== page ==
To verify the performance of the proposed approach for estimating the permittivity profile of a low-contrast object, first, the scatterer whose discretized permittivity profile is shown in Figure 3(a) is illuminated by a plane wave. The forward scattering is solved independently once by FEM, and data is collected at the observation points. The search space can always be restricted to the prior known range of the dielectric constant of a structure. As an example, if the approach is applied to a tooth structure, and its relative permittivity range is known for tooth enamel and dentine, the search space is bounded within this range (between 1.0 and 10.0). Searching over the permittivity range enables us to distinguish between the tooth enamel and dentine subregions in this particular example. Figure 4(a) presents the proposed objective function based on the non-radiating VECS for the object with two subregions with the test permittivities ranging from 1.25 to 9.00 (n' = 961). The top (x-y) view of the objective functions is shown in Figure 4(b). The Born iterative method's objective function is converted to a linear one by initializing one of the unknowns, the internal total electric field. However, there is no such simplification in the proposed objective function, and the objective function remains non-linear. The non-radiating objective function is minimal when the estimated permittivity of the two regions is 1.25, which is the correct value.

Secondly, we investigated the performance of the proposed objective function for estimating the permittivity profile of a high-contrast object. As shown in Figure 3(b), the high-contrast scatterer is illuminated by a plane wave. The non-radiating objective function for the object with two subregions with the permittivities ranging from 1.25 to 9.00 (n' = 961) is presented in Figure 5. As shown in Figures 5(a) and (b), the non-radiating objective function and the non-radiating approach enable us to estimate the relative permittivity of the [v.sup.1.sub.2] and [v.sup.2.sub.2] regions as 6.00, which is the correct value.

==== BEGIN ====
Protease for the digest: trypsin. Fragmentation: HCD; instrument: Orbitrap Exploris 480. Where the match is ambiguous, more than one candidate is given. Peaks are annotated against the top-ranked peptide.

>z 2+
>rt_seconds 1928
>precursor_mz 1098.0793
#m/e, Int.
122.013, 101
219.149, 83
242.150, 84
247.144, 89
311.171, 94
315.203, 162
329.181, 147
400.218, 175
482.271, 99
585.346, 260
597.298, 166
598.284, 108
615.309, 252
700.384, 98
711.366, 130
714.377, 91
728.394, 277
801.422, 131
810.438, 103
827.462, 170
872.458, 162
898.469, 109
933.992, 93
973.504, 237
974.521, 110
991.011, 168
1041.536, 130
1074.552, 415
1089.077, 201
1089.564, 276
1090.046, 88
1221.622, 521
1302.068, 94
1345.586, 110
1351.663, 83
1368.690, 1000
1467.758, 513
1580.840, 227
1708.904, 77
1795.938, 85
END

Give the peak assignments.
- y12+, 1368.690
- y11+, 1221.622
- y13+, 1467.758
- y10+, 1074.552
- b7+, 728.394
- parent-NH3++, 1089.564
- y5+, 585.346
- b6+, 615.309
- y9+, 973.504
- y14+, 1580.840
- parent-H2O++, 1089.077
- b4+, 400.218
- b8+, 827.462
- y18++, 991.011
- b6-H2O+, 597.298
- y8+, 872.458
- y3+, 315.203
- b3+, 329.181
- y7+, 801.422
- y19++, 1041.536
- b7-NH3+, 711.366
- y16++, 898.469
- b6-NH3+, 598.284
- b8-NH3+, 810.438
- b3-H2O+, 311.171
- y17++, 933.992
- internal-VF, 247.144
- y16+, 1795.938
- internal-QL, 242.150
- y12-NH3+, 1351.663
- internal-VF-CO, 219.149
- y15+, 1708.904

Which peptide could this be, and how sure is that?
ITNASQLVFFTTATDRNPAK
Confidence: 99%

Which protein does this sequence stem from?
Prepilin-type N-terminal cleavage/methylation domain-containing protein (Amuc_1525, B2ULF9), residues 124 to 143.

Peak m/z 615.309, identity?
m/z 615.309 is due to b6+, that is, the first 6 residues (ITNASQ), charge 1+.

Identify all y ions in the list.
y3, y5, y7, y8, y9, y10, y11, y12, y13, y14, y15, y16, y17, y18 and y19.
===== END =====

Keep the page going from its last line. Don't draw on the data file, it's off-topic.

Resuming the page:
Next, we investigated the performance of the proposed nonradiating objective function for estimating the permittivity profile of an object including two subregions with different permittivity values. The permittivity profile of the scatterer under test is shown in Figure 3(c). As illustrated in Figures 6(a) and (b), the non-radiating objective function has distinctive minima when the relative permittivities of the [v.sup.1.sub.2] and [v.sup.2.sub.2] regions are, respectively, 3.00 and 6.00, which are the correct values.

In the second case study, the performance of the proposed approach is evaluated for the object including more than two homogenous subregions. In this case, we considered the EMISS geometrical configuration of Figure 2(b). The object under test, [v.sub.2], includes three homogenous subregions: [v.sup.1.sub.2], [v.sup.2.sub.2] and [v.sup.3.sub.2] in a free space background. The first subregion is a circular cylindrical dielectric with a diameter of one wavelength centered at (0.6[lambda], 1.8[lambda]). The second subregion is a rectangular cylindrical dielectric with one wavelength side centered at (1.5[lambda], -1.5[lambda]). The third subregion is a rectangular cylindrical dielectric with a half wavelength width and a wavelength length centered at (-1.8[lambda], 0). The dielectric scatterers are considered to be lossless and are subdivided into 5046 elements.

We investigated the performance of the proposed non-radiating objective function for estimating the permittivity profile of a high-contrast object. The high-contrast scatterer's permittivity profile under test is shown in Figure 7(a). The non-radiating objective function for the object with three subregions, with permittivities ranging from 1.25 to 9.00 (n' = 729) are presented in Figure 7(b). The non-radiating objective function is minimal when the relative permittivity of regions [v.sup.1.sub.2], [v.sup.2.sub.2] and [v.sup.3.sub.2] is 6.00, which is the correct value.